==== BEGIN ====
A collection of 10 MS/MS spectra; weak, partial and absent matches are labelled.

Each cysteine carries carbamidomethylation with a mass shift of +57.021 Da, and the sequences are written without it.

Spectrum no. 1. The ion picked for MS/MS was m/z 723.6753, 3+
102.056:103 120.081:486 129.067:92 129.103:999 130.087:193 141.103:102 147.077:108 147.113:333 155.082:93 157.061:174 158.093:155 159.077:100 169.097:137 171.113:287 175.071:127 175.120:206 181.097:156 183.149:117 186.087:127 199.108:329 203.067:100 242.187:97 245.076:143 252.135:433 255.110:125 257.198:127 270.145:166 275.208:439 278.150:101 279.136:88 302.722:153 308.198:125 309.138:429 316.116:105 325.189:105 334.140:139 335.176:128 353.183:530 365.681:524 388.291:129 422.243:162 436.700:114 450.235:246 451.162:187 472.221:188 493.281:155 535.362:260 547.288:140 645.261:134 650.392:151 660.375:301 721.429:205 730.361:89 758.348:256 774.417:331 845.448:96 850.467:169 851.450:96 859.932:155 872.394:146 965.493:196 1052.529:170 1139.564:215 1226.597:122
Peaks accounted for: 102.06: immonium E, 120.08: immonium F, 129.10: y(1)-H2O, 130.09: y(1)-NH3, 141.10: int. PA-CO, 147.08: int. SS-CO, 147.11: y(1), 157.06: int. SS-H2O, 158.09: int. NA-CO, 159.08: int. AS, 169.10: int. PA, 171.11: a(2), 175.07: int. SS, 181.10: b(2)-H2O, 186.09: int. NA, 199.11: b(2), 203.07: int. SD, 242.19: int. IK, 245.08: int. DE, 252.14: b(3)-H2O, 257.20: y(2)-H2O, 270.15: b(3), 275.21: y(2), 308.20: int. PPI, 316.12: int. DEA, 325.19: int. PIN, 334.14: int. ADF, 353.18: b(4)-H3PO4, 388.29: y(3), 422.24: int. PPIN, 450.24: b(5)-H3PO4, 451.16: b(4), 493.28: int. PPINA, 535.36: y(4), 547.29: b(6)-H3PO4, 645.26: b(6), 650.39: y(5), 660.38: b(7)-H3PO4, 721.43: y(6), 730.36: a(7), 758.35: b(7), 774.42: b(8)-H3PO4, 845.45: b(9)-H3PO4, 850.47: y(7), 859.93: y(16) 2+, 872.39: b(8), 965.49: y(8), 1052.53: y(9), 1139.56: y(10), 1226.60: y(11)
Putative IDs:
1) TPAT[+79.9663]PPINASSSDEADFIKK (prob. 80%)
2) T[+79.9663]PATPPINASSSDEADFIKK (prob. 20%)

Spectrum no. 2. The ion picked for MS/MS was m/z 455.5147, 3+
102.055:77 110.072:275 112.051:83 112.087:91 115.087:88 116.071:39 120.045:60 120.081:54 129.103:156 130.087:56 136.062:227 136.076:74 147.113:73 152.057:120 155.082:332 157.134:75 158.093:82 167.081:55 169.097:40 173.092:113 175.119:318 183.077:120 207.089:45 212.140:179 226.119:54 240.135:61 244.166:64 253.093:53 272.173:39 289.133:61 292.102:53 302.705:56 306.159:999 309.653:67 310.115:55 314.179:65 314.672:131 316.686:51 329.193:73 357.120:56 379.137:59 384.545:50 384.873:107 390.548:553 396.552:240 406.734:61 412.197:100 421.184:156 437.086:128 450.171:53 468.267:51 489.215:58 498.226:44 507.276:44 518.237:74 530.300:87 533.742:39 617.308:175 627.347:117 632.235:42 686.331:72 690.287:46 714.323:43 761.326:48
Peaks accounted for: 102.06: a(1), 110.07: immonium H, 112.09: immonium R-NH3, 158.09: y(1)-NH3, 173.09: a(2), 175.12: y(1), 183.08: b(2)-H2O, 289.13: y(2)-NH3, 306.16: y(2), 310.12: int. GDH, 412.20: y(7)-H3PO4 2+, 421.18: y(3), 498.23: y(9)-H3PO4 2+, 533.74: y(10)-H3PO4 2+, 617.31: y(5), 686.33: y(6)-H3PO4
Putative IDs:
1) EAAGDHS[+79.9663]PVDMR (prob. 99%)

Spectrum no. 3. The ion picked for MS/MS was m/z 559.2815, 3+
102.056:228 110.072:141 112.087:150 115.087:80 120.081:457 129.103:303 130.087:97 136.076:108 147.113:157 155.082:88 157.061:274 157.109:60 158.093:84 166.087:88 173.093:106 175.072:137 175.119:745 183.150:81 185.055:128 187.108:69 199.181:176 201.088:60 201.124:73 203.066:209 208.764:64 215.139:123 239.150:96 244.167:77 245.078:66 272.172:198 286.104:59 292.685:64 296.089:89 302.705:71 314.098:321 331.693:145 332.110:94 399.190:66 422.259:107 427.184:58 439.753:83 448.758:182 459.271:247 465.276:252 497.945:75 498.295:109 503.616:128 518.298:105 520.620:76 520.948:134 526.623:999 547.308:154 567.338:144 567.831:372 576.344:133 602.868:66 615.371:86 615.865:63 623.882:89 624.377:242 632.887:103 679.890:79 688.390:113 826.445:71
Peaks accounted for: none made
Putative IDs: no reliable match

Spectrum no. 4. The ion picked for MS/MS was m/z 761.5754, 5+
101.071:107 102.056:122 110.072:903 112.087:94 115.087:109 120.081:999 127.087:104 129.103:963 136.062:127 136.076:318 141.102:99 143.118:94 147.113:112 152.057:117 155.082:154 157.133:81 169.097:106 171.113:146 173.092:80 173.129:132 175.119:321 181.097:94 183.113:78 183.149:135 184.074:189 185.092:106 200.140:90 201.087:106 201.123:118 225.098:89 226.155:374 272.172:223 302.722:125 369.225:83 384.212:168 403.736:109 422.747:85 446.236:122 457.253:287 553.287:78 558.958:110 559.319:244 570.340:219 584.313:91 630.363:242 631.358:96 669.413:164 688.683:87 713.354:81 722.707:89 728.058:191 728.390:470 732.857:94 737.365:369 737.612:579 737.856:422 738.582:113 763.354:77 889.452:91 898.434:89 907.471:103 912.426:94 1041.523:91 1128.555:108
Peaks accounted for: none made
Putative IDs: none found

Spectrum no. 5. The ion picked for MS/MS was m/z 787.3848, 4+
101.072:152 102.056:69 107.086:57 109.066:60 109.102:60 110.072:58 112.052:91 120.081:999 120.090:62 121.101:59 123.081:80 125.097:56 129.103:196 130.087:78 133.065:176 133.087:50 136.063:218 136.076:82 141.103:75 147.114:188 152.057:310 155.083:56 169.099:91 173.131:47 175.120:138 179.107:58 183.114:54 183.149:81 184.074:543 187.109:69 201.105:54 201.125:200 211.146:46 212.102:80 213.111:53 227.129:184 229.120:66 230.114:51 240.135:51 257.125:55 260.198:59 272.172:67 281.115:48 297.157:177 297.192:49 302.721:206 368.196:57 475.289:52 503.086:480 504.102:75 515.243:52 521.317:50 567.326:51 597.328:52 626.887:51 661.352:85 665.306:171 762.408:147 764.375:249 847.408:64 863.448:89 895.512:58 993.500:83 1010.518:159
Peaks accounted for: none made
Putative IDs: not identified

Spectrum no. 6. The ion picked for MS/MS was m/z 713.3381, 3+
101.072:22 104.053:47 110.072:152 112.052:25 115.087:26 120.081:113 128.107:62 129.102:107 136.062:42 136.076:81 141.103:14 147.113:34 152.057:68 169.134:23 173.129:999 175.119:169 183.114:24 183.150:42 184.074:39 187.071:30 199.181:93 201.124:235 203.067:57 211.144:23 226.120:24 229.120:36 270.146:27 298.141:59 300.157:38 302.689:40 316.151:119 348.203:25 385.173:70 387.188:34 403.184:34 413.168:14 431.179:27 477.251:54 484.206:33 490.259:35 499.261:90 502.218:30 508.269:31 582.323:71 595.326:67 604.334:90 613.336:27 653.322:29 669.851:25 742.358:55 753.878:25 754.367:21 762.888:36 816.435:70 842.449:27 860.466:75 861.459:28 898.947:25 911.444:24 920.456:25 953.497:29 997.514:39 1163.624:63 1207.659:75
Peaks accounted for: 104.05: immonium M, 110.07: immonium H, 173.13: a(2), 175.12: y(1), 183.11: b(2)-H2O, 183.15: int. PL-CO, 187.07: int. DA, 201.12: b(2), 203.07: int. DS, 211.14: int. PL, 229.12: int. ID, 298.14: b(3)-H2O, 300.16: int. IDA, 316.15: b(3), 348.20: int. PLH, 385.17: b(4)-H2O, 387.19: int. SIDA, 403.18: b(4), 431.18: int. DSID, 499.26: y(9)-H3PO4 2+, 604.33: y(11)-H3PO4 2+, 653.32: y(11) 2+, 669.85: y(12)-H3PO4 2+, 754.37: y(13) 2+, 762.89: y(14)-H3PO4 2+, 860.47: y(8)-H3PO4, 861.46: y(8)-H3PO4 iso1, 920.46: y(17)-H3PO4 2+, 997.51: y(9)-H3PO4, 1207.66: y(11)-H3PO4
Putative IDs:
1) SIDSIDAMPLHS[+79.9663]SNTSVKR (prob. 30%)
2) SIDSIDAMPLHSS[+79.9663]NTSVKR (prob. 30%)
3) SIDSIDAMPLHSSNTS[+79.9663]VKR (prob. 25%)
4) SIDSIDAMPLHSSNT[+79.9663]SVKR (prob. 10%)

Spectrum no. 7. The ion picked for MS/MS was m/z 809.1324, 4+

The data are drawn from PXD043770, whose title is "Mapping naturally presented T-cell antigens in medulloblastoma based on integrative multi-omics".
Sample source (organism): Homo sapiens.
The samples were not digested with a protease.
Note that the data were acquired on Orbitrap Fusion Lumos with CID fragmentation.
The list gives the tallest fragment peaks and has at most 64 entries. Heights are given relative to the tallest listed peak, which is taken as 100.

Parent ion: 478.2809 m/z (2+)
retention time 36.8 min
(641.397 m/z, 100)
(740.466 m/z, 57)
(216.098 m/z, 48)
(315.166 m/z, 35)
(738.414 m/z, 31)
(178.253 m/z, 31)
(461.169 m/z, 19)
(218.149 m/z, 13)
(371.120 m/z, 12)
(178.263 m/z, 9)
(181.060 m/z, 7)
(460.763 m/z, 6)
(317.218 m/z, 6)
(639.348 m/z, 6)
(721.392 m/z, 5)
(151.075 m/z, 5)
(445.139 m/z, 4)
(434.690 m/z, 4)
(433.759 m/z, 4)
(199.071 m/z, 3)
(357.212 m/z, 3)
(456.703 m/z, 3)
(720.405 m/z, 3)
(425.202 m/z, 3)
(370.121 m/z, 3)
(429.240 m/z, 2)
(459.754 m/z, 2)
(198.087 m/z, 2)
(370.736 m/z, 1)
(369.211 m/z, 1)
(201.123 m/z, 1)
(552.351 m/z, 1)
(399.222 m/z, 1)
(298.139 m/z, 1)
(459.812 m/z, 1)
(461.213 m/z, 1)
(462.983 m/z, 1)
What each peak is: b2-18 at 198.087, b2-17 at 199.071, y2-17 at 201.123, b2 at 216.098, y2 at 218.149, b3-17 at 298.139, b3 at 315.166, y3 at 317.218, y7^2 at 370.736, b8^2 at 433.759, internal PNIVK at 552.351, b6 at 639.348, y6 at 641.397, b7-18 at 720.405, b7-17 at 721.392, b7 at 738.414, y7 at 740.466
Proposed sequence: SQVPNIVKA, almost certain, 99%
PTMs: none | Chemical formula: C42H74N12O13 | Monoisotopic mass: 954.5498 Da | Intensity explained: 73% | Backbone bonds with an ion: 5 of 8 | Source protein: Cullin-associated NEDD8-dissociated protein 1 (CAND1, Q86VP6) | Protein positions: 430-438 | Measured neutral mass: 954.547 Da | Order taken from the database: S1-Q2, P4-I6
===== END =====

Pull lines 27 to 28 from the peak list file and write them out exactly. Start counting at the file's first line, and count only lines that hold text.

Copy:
101.072:22 104.053:47 110.072:152 112.052:25 115.087:26 120.081:113 128.107:62 129.102:107 136.062:42 136.076:81 141.103:14 147.113:34 152.057:68 169.134:23 173.129:999 175.119:169 183.114:24 183.150:42 184.074:39 187.071:30 199.181:93 201.124:235 203.067:57 211.144:23 226.120:24 229.120:36 270.146:27 298.141:59 300.157:38 302.689:40 316.151:119 348.203:25 385.173:70 387.188:34 403.184:34 413.168:14 431.179:27 477.251:54 484.206:33 490.259:35 499.261:90 502.218:30 508.269:31 582.323:71 595.326:67 604.334:90 613.336:27 653.322:29 669.851:25 742.358:55 753.878:25 754.367:21 762.888:36 816.435:70 842.449:27 860.466:75 861.459:28 898.947:25 911.444:24 920.456:25 953.497:29 997.514:39 1163.624:63 1207.659:75
Peaks accounted for: 104.05: immonium M, 110.07: immonium H, 173.13: a(2), 175.12: y(1), 183.11: b(2)-H2O, 183.15: int. PL-CO, 187.07: int. DA, 201.12: b(2), 203.07: int. DS, 211.14: int. PL, 229.12: int. ID, 298.14: b(3)-H2O, 300.16: int. IDA, 316.15: b(3), 348.20: int. PLH, 385.17: b(4)-H2O, 387.19: int. SIDA, 403.18: b(4), 431.18: int. DSID, 499.26: y(9)-H3PO4 2+, 604.33: y(11)-H3PO4 2+, 653.32: y(11) 2+, 669.85: y(12)-H3PO4 2+, 754.37: y(13) 2+, 762.89: y(14)-H3PO4 2+, 860.47: y(8)-H3PO4, 861.46: y(8)-H3PO4 iso1, 920.46: y(17)-H3PO4 2+, 997.51: y(9)-H3PO4, 1207.66: y(11)-H3PO4